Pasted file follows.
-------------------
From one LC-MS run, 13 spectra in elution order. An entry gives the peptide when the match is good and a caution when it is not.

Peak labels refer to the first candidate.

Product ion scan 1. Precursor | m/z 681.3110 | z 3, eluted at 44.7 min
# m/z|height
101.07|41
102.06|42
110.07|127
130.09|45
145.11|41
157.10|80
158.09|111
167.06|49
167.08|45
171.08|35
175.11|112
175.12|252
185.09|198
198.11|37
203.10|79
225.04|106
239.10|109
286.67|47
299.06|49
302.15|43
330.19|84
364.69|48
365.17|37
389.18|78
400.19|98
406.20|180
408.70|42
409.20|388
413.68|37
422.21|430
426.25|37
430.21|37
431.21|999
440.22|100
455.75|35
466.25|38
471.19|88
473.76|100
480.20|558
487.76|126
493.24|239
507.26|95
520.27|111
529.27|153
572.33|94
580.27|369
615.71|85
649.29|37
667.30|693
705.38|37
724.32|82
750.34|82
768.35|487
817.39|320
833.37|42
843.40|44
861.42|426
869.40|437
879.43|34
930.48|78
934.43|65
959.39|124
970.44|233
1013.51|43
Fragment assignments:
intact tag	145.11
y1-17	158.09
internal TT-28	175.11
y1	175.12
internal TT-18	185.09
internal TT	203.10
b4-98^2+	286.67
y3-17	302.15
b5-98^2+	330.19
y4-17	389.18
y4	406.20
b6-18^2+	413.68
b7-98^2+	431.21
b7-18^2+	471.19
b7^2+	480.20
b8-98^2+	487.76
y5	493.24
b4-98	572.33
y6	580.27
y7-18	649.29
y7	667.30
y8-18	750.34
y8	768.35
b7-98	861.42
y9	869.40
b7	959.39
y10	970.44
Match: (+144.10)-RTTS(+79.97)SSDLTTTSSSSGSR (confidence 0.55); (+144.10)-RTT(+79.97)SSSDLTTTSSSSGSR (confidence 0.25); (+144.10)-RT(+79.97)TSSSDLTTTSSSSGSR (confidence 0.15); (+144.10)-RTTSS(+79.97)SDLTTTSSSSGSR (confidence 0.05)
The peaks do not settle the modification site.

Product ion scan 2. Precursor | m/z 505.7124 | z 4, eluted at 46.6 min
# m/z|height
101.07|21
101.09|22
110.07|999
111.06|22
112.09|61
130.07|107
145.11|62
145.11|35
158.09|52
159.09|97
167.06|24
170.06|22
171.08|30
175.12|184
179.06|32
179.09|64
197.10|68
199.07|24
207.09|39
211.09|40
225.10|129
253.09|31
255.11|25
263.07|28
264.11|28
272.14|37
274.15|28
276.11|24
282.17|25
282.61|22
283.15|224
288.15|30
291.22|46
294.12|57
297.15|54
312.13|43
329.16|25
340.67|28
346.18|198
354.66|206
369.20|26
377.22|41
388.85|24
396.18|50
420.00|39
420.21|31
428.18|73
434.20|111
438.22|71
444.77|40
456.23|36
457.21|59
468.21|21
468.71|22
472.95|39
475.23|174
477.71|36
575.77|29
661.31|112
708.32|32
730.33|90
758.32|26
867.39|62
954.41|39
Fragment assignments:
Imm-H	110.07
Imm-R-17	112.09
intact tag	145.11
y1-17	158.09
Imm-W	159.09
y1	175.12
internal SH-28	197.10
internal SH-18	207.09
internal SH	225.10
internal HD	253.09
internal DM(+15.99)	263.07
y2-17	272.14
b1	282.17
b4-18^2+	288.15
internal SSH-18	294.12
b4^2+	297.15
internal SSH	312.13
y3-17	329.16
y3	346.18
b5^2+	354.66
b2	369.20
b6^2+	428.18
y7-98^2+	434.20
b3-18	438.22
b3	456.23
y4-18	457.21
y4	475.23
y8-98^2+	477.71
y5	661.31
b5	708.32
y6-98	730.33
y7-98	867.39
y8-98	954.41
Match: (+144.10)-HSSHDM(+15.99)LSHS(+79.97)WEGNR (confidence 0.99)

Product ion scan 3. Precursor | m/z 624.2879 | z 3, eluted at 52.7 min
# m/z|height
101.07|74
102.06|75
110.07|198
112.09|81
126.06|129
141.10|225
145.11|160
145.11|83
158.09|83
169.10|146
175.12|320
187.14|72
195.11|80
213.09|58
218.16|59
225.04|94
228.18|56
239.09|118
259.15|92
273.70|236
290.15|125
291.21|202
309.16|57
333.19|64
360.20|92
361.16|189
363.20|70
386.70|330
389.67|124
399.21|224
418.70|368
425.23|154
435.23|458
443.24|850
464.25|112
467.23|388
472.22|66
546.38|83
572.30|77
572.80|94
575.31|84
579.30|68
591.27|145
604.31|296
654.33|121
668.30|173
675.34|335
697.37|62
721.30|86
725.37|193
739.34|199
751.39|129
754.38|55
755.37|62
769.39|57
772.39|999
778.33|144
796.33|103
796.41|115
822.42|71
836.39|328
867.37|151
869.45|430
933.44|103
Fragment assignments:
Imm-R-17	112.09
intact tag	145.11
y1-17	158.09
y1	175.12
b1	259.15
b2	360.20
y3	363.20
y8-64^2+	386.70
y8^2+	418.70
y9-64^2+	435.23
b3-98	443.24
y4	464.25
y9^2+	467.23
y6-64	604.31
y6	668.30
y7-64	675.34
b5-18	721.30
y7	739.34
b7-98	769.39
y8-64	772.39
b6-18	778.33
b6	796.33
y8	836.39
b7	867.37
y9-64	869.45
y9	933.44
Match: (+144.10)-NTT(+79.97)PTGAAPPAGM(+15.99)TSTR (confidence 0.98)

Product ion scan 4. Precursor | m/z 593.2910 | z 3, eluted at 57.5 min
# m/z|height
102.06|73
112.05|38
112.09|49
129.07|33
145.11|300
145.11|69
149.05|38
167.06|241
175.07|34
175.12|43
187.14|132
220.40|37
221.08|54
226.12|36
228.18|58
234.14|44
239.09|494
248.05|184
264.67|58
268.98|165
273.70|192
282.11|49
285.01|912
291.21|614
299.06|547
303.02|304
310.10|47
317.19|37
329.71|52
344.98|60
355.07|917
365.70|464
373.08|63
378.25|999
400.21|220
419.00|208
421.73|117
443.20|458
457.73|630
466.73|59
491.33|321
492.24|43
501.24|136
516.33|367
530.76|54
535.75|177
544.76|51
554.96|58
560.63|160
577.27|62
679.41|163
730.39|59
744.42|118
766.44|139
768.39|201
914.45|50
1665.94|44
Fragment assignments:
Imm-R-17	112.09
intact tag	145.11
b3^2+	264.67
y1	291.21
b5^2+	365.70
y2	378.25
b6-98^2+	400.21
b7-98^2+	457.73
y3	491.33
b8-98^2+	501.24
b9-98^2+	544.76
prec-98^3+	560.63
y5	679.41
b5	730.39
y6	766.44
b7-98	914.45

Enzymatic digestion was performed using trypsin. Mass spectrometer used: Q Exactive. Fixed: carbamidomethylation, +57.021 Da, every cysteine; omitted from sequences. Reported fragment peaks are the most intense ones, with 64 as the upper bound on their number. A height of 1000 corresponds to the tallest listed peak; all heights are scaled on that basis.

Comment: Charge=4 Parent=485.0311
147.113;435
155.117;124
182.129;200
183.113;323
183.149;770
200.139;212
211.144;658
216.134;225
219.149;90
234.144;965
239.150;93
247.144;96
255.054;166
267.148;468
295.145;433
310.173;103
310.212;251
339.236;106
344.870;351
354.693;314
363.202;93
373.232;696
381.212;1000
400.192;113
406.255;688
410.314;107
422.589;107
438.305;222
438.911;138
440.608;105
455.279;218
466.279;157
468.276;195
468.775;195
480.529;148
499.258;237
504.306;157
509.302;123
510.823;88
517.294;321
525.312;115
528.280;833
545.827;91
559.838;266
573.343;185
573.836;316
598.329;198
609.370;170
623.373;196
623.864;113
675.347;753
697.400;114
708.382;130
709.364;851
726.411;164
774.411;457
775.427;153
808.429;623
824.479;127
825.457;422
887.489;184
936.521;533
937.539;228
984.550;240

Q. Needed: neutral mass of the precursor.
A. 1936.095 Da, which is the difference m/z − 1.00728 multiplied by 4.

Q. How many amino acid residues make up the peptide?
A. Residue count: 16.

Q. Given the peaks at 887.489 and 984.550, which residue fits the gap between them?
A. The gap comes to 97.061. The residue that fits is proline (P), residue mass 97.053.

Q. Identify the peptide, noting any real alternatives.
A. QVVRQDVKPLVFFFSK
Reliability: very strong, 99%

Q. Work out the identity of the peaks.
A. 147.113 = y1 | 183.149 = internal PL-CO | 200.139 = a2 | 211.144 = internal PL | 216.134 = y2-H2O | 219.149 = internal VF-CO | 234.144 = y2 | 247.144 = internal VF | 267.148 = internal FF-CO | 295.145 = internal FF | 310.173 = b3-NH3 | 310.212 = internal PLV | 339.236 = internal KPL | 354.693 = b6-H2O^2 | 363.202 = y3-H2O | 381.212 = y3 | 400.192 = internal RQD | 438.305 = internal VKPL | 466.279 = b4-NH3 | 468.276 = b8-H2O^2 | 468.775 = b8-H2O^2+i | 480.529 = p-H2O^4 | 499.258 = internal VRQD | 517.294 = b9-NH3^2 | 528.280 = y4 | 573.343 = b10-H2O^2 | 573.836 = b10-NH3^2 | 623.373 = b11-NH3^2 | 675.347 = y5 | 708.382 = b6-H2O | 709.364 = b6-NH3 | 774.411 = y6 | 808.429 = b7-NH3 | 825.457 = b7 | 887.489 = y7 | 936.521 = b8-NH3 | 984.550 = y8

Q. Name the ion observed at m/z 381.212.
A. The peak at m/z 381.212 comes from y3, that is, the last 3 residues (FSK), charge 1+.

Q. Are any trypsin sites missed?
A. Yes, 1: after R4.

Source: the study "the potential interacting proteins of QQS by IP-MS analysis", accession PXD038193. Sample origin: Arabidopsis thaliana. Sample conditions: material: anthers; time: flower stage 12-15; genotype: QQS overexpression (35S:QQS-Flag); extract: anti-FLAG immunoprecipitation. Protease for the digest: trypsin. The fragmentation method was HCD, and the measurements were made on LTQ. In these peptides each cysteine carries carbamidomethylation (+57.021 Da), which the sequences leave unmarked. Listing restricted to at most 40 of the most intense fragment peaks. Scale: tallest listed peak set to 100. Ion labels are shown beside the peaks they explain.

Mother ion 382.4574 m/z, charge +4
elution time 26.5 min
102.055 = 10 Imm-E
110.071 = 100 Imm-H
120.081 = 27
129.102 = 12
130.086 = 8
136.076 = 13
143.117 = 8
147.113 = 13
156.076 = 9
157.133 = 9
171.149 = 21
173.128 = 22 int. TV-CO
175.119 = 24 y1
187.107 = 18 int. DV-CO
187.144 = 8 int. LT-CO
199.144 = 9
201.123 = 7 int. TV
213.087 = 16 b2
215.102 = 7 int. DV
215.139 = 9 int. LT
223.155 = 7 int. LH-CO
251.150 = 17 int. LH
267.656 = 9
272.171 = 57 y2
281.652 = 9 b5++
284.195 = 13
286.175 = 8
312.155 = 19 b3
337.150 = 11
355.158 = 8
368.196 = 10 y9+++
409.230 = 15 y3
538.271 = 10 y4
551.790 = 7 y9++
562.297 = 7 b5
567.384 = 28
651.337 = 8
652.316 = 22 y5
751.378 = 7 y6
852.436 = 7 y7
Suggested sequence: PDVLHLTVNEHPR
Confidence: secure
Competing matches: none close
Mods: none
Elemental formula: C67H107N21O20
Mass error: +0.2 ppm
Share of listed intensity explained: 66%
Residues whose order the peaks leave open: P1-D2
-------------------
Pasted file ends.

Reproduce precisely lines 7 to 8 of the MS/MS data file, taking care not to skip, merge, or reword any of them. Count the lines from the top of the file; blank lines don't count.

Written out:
110.07|127
130.09|45